Till Death Do We Part: Part II

Though he has the skills to survive, does he have the will?

Part II
When there was no response, he hung up the phone and pushed himself to his feet. Moving from room to room, he looked out each window at the nightmare images that lay beyond. Something had happened while he slept and he felt the first nagging suspicion that he’d seen this before. Not in real life. But in a movie his daughter had insisted he watch with her at the theater. Something to do with the dead coming back to life and feeding on the living.

But that wasn’t possible. Dead was dead and the living had nothing to fear from them. On the east side of the house he watched through the picture window as Ginny, his neighbor down the street, hobbled across the field between their houses on her cane. Her face was a mask of terror as she struggled to outdistance her pursuers.

Eddie recognized one of the three people chasing her in a slow motion race she was destined to lose. There was Bobby from down the street. He had come around the neighborhood the year before, proudly displaying the Arrow of Light award he’d earned from the local Scout pack. With him were two strangers, adults, one dressed in the uniform of a Scout master, the other in a long dress. Bobby’s parents, he supposed, as he’d never met them. At the sight of the three chasing Ginny across the field, he was struck by an odd thought. The family that feeds together stays together. There wasn’t a creative bone in his body to account for this sudden insight.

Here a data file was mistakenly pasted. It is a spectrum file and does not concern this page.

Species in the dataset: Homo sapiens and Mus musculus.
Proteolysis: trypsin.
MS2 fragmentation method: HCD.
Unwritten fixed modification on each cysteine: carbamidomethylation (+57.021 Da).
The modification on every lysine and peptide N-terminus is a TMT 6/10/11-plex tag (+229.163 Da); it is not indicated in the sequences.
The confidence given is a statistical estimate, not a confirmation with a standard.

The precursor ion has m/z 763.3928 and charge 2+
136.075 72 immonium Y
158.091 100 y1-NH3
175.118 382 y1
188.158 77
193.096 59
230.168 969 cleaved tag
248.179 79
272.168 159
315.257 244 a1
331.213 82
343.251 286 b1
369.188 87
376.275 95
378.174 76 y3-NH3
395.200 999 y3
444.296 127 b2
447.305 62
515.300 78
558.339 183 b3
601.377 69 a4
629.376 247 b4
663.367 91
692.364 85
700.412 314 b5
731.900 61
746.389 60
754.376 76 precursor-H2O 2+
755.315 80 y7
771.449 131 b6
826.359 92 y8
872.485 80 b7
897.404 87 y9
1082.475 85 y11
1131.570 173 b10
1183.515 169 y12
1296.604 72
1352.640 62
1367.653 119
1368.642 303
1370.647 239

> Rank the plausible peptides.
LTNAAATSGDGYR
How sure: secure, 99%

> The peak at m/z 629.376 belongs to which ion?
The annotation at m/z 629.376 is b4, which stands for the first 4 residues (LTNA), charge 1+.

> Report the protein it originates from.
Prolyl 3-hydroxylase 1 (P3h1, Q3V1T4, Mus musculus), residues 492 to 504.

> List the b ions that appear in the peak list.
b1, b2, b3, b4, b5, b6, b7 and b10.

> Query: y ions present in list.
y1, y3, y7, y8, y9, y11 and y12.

Unable to look away, he watched helplessly as Bobby caught up with Ginny, who spun around and swatted at him with her cane. Bobby ignored the strike across the crown of his head as he reached out for her, catching her nightgown in one clawed hand, stopping her forward progress just enough for his parents to surround her. Eddie had to look away as they fell upon her. Closing his eyes to block out the sight,  he couldn’t completely block out the screams of agony that came to him through the double-paned window.

Holding his hands over his ears, he recalled his wife’s message, and on the black screen of his mind he saw her struggling to escape an approaching hoard of the undead.

Twenty-five years of standing on concrete, eight hours per day, five days a week had taken its toll. Rachel had to wear a brace on one leg in order to walk. It was physically impossible for her to run and the realization of what must have happened to her awakened a primal rage that boiled at the center of his soul. She had never done anything to anyone. She didn’t deserve to die like that. The rage sent him to his gun cabinet where he retrieved his thirty-ought-six deer rifle.

Back at the picture window, he opened one of the side windows and sighted through his scope at the three things he could no longer consciously refer to as people. They were hunkered over Ginny’s steaming remains. Bobby looked up, and Eddie imagined he could sense his presence on some primitive, instinctive level. Through the scope the features of his face came into sharp focus. Gone was the boyish innocence of a young child. In its place was an animalistic rage that twisted his features into a caricature of its former self. His once brown eyes were covered with gray cataracts that added to his sinister appearance.